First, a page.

Your Wi-Fi is Mine

Increasingly, those with evil intentions are targeting personal computers over wireless networks, either by passively monitoring the traffic or by setting up a duplicate network for a “man-in-the-middle” attack. Though people should probably know better by now, Gene Bransfield’s presentation at this year’s DEF CON, “War Kitteh”, demonstrated just how prevalent weak or un-encrypted Wi-Fi networks still are in 2014, and how nobody wants to talk about it… unless cats are involved.

War Kitteh is the adorable spin on “WarDriving”, the mapping out of all Wi-Fi networks in a certain geographical area. A previous iteration of “WarDriving with a spin” is Warbiking, taking WarDriving to a more eco-friendly space. By staying mobile — usually in a car — the WarDriver extends his or her coverage area and is more likely to come across an insecure wireless network.

Gene Bransfield of Tenacity Solutions kept the basic components of WarDriving: Wi-Fi monitor, GPS, and a “vehicle”. However, Bransfield’s use of cats demonstrated that the InfoSec community, though vibrant and internally communicative, had failed to demonstrate the importance of security to the general public. To remedy this, he decided to use the lovable and meme-worthy medium of cats for his demonstration. Hence, “War Kitteh”. The cat wandered the streets with an off-the-shelf GPS-enabled collar enhanced by a Spark Core, mapping the Wi-Fi networks it passed by. Specifically, Bransfield was searching for unprotected or weakly protected Wi-Fi networks. The test proved that the required technologies can easily be toted by pets, as the device is small and light enough to be completely wearable by the average housecat without overburdening it. In addition, Bransfield created “Denial of Service Dog”. Instead of man’s best friend, DoS Dog is a TV’s worst nightmare. Attached to a harness on the dog was a modified TV-B-Gone, allowing the wandering pet to automatically turn off TVs within its range. Though not practically useful (outside of some good, annoying fun), the dog certainly adds to the category of “weaponized pets”.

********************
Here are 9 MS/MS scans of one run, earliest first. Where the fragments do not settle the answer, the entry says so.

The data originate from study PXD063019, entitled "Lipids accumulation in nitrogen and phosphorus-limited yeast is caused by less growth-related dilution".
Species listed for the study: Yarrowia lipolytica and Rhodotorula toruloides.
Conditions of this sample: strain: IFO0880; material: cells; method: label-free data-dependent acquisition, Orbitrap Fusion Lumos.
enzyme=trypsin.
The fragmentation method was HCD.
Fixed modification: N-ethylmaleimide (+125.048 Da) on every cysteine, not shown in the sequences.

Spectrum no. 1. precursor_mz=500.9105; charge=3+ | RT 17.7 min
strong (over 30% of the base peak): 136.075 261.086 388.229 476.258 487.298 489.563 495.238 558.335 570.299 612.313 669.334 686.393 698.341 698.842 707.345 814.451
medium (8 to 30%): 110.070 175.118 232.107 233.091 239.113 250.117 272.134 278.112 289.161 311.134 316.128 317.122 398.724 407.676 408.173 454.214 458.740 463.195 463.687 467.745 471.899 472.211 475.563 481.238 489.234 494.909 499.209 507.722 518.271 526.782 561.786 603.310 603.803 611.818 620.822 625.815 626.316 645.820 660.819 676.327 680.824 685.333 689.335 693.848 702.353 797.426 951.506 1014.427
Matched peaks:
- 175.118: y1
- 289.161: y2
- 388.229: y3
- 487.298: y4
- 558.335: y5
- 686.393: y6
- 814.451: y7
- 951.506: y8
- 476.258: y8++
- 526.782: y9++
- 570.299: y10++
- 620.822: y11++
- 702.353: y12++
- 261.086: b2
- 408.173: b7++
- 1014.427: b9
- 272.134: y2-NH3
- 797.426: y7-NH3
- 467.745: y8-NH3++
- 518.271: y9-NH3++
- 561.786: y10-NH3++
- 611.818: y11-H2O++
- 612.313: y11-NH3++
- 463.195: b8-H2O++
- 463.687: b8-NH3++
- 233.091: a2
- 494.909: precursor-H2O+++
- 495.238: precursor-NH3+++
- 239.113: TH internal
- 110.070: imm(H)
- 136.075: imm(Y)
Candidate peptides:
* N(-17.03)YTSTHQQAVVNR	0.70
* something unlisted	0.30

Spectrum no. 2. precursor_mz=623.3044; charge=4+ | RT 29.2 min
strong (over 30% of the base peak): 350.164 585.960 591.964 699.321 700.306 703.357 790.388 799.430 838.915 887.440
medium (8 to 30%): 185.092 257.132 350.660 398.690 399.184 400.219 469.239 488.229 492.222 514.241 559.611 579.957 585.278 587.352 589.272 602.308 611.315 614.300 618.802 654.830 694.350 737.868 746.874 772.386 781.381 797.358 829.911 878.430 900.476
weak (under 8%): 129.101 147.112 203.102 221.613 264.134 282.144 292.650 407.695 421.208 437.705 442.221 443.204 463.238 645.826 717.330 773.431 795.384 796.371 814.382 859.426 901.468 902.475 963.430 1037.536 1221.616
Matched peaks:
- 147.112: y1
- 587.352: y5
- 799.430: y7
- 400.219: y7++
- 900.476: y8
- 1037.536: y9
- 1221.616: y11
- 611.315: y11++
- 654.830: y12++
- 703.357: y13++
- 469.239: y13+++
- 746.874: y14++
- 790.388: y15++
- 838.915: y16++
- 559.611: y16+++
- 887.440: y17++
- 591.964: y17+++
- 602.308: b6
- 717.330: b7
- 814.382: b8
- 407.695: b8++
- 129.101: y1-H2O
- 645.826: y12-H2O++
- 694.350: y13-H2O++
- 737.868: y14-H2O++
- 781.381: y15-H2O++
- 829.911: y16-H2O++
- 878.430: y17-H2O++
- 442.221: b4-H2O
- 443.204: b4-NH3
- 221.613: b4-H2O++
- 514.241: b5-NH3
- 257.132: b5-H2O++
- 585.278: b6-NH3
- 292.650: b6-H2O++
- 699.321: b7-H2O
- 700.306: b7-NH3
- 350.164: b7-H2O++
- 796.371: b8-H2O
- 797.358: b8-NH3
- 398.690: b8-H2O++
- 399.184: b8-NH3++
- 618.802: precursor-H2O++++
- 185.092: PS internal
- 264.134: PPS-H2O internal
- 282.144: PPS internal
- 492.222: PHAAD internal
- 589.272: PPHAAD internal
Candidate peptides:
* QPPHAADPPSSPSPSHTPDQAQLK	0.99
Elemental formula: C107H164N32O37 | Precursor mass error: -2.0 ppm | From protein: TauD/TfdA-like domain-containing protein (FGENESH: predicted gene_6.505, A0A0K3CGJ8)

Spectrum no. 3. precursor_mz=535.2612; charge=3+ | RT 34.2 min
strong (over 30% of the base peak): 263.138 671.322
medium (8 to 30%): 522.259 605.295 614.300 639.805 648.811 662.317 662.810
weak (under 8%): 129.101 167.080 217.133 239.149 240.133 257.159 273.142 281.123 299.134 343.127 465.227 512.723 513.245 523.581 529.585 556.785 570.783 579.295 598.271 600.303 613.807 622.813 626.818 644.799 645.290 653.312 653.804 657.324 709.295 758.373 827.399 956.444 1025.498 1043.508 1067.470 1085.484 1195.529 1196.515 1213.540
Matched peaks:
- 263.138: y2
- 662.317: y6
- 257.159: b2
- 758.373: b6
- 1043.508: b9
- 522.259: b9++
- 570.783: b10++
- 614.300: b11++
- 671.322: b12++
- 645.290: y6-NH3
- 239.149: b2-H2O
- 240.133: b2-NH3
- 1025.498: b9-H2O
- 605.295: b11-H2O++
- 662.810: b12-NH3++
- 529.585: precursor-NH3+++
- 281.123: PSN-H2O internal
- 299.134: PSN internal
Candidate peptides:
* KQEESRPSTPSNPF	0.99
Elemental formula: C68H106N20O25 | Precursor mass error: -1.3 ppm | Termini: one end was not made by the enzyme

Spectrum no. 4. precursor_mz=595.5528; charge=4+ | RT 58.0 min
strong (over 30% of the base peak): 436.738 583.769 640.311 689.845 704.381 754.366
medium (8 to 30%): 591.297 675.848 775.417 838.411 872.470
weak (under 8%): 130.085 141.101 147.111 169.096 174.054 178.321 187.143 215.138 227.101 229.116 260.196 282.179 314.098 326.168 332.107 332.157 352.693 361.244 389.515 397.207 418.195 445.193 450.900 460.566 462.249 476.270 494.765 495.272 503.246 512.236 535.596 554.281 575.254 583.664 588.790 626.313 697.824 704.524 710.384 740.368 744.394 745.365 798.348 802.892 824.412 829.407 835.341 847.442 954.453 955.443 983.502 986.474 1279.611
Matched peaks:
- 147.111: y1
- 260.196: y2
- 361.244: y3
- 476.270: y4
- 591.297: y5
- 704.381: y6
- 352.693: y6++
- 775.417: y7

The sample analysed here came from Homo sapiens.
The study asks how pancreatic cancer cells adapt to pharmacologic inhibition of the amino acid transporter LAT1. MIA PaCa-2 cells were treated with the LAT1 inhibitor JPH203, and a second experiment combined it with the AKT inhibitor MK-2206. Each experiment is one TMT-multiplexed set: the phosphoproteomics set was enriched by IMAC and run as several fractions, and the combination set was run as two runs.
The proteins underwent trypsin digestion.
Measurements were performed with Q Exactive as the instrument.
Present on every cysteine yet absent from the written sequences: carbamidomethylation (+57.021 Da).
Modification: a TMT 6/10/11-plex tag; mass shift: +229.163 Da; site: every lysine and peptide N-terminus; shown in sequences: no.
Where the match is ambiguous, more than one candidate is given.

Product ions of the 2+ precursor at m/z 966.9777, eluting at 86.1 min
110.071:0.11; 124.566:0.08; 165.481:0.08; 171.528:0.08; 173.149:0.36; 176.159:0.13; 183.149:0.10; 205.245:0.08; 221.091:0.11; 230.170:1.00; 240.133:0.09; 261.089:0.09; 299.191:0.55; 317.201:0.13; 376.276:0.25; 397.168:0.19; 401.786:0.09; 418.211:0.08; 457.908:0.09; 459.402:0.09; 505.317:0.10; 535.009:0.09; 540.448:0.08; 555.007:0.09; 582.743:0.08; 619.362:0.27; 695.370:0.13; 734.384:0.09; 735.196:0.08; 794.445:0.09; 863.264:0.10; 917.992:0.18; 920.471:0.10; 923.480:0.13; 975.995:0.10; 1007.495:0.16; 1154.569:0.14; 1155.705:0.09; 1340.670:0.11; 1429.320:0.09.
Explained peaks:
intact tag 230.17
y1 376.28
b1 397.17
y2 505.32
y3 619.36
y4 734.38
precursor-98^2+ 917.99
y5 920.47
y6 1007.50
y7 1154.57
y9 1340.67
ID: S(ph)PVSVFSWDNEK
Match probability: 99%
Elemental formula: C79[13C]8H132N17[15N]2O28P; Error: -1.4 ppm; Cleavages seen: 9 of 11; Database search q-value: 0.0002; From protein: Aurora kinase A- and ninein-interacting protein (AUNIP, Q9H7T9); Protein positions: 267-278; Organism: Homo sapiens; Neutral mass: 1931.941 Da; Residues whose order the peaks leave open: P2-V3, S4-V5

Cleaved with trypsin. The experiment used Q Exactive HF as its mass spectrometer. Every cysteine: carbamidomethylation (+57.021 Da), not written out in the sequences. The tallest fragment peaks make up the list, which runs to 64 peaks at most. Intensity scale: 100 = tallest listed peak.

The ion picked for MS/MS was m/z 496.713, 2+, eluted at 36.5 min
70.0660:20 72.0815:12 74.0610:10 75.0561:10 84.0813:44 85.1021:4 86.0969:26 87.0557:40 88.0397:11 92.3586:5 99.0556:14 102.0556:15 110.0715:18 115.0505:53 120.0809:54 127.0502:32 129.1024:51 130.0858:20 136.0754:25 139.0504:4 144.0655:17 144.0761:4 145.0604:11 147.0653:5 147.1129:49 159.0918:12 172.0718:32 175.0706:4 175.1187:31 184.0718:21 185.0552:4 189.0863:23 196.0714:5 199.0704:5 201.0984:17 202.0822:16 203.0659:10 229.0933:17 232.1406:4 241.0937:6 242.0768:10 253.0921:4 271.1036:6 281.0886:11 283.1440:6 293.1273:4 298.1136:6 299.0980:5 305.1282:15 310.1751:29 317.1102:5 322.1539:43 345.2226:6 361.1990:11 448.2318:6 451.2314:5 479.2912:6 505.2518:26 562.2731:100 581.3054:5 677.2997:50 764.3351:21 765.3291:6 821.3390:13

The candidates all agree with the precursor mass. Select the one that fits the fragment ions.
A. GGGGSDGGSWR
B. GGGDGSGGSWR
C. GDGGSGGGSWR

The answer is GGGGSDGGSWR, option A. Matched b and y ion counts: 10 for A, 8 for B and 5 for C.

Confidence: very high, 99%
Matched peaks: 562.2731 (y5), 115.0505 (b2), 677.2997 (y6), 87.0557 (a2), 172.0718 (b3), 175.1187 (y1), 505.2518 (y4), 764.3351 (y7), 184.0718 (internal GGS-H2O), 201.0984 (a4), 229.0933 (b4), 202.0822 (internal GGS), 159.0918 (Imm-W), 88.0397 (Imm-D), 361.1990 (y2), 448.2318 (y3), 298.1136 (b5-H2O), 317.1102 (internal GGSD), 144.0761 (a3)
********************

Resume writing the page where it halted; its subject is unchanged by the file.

Why is this talk being so widely shared (and talked about?) Yes, because of the cats… but also, in Bransfield’s words, because there are a “lot more open and WEP-encrypted hot spots out there than there should be in 2014.” Of the 23 wireless networks he found, about one third of them were weakly (or not!) encrypted. With a huge amount of personal data and payment information transmitted over wireless connections, the lack of basic security — and testing for basic security — can have serious implications. And what can conference attendees learn? The Internet loves cats, so maybe incorporate one into your next highly technical, very important presentation.

A fuller description of what Bransfield found and the technology he used can be found at Naked Security here or at Wired here, with a video feature on PC Mag.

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